The Government's Push For A Cashless Society Won't Go Away

As it previously did back in August 2016, the Wall Street Journal gives over the front page of a special section today to anti-cash crusader Kenneth Rogoff.  At least this time they also print a counter-point article, by a Wharton professor named James McAndrews.  Both artilcles are at this link (probably behind pay wall).

Rogoff's August 2016 effort was the subject of my post at the time, "There's Nothing More Frightening Than Rule By The 'Smart.'"   Rogoff -- MIT Economics Ph.D. 1980, former Chief Economist of the IMF, big time professor at Harvard -- is a perfect example of those people who think they are so smart that they should be allowed to re-design the world, while at the same time they are completely incapable of perceiving the downsides and unintended consequences of what they are proposing.  Among my comments from last year:

Naturally the visions of these geniuses are all variations of the same thing, namely some kind of government program to more closely monitor and/or control the people.  The geniuses know that there is no downside in such programs, first because the programs have been designed by themselves, and second because government programs are administered by all-knowing and perfect government functionaries, who are people like us and can always be trusted to do the right thing.

Getting rid of cash is another instance of government doubling down on failure.  It's like increasing penalties for drug crimes (this time we will stamp them out!) or adding yet one more in-kind distribution to fight poverty.  In the case of getting rid of cash, the previous effort was the law of "money laundering," which has undoubtedly been the single most abject and total failure of all government efforts to micro-manage the people.  (See "The Joke Of Criminalizing Money Laundering.")  Somehow, drug dealing, illegal gambling, and an entire $2 trillion per year underground economy continue to exist.  This will fix it!

Of course Rogoff leads off with the argument that getting rid of cash will reduce crime and tax evasion.  Well, that's open to debate -- and I would bet for the other side.  Then there's this next one, which he seems to think is an argument in favor of eliminating cash:

Another advantage of eliminating large bills would be the effect on monetary policy. The Federal Reserve should be able to implement negative nominal interest rates vastly more effectively in the absence of large bills, which could prove quite important as a stimulative tool in the next financial crisis.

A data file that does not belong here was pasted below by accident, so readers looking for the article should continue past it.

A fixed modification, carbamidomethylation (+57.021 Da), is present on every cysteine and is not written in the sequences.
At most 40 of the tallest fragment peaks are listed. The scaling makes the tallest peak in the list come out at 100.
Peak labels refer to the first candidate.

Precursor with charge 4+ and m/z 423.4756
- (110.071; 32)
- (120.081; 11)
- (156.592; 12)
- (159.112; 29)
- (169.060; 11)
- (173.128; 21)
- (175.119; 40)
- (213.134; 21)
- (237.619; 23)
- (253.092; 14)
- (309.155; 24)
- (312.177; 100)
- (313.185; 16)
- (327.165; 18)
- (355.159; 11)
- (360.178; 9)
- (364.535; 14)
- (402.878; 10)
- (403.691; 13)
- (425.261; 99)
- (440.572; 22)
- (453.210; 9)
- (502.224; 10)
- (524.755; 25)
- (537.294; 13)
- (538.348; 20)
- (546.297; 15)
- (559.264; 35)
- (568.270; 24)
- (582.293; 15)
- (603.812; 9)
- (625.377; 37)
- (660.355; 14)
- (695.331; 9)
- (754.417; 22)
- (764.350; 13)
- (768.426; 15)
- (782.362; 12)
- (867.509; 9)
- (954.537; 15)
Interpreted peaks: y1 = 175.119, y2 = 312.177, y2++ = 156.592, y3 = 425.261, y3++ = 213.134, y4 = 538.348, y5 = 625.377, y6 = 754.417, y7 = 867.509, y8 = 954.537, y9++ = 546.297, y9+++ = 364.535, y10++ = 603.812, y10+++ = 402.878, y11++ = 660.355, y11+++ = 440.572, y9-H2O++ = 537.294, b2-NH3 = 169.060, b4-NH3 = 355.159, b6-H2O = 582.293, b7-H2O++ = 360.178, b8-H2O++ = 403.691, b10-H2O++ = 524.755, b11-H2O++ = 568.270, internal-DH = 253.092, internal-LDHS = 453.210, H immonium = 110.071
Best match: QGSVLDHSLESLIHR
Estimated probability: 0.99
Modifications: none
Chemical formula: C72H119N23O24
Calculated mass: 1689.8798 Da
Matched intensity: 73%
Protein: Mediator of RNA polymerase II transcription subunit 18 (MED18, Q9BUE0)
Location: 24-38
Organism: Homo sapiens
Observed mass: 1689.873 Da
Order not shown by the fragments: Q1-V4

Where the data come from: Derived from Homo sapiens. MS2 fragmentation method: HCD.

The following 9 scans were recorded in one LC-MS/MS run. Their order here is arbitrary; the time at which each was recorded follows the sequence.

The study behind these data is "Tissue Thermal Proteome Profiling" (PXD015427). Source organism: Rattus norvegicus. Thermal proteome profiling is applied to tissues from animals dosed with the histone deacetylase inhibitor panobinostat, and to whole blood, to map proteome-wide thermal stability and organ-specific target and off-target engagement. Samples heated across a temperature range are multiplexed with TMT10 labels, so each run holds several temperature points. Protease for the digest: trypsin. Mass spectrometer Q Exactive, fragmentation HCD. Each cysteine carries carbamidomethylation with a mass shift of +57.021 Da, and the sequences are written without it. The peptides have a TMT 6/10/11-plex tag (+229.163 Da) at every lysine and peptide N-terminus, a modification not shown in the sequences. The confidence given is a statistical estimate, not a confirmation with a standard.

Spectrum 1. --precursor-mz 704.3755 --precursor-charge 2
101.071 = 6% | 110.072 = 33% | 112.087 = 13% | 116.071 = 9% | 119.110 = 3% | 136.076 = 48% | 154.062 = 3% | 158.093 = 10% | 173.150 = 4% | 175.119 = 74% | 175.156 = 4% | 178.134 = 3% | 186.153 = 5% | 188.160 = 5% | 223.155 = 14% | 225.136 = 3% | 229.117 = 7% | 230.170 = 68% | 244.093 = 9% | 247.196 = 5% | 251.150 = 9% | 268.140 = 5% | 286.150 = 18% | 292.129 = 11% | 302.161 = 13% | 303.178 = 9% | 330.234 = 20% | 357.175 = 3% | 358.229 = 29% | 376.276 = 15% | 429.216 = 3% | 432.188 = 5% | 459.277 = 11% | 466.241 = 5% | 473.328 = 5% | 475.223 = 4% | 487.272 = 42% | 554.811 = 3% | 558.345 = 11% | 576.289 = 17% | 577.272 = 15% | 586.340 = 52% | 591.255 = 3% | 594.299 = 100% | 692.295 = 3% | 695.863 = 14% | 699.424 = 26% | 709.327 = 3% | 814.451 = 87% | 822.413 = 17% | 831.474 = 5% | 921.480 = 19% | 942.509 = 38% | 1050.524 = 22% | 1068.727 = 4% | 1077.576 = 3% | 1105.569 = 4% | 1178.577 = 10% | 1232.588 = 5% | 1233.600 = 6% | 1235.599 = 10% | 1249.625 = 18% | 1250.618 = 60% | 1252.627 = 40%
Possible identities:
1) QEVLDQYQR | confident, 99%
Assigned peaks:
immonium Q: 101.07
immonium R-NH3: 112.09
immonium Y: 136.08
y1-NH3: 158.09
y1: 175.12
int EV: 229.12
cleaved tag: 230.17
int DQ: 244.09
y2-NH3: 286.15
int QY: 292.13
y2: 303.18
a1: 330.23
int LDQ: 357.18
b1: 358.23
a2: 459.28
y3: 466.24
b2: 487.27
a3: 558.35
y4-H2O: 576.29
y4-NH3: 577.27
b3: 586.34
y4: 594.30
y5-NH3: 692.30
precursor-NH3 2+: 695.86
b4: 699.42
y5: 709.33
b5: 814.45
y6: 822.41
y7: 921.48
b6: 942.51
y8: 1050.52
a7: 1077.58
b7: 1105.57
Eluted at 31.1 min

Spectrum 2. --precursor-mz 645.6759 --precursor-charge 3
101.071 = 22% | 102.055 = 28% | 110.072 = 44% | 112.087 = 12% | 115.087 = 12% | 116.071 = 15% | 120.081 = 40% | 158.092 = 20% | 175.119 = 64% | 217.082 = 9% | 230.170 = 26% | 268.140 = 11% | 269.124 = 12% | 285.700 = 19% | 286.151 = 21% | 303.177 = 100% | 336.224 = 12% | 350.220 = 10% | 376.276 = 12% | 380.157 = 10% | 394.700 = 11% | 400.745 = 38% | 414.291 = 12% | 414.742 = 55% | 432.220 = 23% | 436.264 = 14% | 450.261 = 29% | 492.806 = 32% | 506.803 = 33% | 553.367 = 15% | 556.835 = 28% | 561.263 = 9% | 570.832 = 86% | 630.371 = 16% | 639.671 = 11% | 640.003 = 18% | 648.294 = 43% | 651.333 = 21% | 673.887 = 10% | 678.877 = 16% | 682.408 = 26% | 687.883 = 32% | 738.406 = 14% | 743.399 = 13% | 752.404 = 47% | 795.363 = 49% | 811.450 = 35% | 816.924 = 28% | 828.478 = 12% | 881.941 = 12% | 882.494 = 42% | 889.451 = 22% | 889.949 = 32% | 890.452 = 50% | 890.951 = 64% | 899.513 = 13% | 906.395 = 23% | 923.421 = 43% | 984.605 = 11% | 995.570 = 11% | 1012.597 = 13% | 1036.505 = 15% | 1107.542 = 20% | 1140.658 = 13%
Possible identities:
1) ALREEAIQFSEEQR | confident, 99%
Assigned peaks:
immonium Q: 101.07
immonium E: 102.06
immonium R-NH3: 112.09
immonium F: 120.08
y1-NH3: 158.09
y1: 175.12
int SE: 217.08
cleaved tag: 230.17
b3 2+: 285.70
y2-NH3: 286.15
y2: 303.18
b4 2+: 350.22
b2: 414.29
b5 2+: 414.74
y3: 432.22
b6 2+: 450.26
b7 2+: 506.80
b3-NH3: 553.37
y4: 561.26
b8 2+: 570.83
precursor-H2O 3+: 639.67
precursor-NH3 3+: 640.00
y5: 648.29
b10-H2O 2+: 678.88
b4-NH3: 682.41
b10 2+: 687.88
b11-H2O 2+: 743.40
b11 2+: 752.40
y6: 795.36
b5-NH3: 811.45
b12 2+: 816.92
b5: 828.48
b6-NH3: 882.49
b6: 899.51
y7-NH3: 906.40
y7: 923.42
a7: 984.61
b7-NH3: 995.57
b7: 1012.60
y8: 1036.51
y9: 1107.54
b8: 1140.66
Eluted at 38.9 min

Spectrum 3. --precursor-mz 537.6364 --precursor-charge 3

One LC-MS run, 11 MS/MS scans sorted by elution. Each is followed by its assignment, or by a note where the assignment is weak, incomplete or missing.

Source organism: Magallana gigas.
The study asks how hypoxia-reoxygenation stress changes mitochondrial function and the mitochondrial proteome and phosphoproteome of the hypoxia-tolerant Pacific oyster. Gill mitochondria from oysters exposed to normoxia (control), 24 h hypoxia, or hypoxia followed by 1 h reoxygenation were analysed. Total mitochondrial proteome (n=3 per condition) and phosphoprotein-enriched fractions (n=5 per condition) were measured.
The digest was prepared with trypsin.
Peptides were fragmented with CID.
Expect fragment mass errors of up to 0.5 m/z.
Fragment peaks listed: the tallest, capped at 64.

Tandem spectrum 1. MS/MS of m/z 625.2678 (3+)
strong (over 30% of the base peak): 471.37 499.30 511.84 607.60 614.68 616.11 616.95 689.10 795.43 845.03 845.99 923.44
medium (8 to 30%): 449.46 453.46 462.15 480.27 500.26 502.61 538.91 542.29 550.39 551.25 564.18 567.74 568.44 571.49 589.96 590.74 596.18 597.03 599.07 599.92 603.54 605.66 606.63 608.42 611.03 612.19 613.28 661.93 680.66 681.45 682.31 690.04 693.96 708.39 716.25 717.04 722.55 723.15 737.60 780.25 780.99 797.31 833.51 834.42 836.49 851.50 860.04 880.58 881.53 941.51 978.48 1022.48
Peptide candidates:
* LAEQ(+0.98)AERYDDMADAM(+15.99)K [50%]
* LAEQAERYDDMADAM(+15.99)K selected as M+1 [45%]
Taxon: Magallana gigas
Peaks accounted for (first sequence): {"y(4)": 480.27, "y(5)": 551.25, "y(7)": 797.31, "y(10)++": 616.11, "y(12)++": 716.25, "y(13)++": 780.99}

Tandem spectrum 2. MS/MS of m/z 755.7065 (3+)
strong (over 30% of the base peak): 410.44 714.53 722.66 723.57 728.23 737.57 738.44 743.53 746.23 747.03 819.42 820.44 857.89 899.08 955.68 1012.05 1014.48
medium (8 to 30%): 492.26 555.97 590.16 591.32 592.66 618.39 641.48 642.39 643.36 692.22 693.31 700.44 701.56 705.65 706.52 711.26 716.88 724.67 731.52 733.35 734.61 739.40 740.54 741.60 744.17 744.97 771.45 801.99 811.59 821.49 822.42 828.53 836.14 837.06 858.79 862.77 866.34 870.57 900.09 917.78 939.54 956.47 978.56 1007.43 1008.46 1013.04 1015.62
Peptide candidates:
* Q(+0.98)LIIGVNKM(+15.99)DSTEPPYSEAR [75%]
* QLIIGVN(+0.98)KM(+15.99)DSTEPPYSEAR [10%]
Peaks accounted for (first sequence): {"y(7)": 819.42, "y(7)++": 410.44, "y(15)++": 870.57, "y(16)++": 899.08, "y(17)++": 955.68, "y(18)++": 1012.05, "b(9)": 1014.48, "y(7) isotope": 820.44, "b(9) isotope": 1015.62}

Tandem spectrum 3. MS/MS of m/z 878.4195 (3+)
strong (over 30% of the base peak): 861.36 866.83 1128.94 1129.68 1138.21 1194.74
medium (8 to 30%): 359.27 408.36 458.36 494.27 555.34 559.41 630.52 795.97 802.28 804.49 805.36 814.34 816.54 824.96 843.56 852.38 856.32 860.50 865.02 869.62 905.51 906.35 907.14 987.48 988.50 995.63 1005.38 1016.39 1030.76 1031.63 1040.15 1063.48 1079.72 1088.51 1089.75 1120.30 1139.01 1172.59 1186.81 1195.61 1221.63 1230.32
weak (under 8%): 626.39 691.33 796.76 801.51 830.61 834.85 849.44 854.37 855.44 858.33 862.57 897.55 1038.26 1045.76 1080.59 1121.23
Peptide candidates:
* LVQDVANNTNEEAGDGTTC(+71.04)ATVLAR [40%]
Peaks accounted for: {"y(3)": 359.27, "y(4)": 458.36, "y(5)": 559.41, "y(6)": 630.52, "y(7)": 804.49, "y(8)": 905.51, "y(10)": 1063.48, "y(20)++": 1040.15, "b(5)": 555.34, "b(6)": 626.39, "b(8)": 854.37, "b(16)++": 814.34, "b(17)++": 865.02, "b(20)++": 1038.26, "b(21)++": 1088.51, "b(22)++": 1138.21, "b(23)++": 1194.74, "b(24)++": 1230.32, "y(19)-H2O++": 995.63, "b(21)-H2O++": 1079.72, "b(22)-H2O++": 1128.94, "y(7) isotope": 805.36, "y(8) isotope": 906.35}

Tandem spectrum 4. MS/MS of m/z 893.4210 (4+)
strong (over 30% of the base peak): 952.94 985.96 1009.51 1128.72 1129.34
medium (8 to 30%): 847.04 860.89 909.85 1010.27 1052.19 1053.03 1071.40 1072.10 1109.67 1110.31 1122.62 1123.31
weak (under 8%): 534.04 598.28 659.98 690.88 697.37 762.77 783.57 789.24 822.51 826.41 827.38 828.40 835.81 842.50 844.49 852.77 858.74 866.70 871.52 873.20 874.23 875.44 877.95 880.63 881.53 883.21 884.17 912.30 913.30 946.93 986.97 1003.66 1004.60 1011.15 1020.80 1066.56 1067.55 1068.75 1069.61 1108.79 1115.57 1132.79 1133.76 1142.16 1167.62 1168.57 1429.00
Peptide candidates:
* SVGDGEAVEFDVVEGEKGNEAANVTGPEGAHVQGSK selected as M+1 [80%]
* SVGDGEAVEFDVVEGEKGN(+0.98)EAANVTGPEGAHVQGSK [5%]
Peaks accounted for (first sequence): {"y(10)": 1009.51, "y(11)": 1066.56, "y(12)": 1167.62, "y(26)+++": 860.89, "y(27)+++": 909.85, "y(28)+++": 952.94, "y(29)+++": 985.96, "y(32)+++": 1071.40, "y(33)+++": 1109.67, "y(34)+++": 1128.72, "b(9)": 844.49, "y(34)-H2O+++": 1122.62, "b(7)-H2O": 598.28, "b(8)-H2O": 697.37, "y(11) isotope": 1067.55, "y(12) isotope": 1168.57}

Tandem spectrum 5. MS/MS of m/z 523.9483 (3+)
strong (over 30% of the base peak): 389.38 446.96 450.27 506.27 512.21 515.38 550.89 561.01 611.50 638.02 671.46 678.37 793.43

That's right -- Rogoff, along with most other sophisticated monetary economists these days, has convinced himself that it's a good idea for a central bank to respond to a financial crisis by making it impossible for retirees to earn any return on savings unless they are willing to invest in equities.  Is there any actual evidence for this?  None that I know of.

Our counter-pointer Professor McAndrews makes some good points, but also seems to miss many important ones.  His main points are (1) 7.5% of U.S. households don't have bank accounts.  What about them?  (2) There is substantial legitimate non-criminal need for cash; and (3)
The bad guys will figure out ways around this, probably involving drawing legal businesses into criminal activity of helping them launder the revenue.  All good points that I don't mean to minimize.  Here are a few more that McAndrews doesn't mention, from least to most important:

  • The power is out in Puerto Rico, and is likely to be out for a couple of months or more.  How are those credit cards working out for you?
  • In a cashless world, everything you do is subject to monitoring by the government.  Indeed, under the Bank Secrecy Act and its incremental encrustations, the government can monitor all of your bank transactions, and all of your uses of credit cards, behind your back, and instruct your bank not to tell you that you are being monitored.  Is there any chance that a government might misuse such snooping powers against its political adversaries?  If you don't think so, then you have not been paying attention to what's going on.  E.g., from CNN, September 18, "US investigators wiretapped former Trump campaign chairman Paul Manafort under secret court orders before and after the election…. The government snooping continued into early this year, including a period when Manafort was known to talk to President Donald Trump.”  Or see the Susan Rice "unmasking" scandal.  
  • Cash provides a safety valve against ramping up taxation to a higher and higher percentage of GDP.  The more they can stamp out the escape to cash, the more leeway the government has to increase the current 35% of GDP or so annual tax take to more like 50% or 60% or even 70%.  It's to make a more perfect world!  Without a doubt, this is the main objective of the Rogoffs of the world, although they will never state it explicitly.  

The good news is that, despite a number of setbacks, Bitcoin seems to be gradually progressing toward greater acceptability.  It can't happen fast enough.  Meanwhile, you owe it to yourself and your country to use cash as much as possible.  It's part of the never-ending fight for freedom.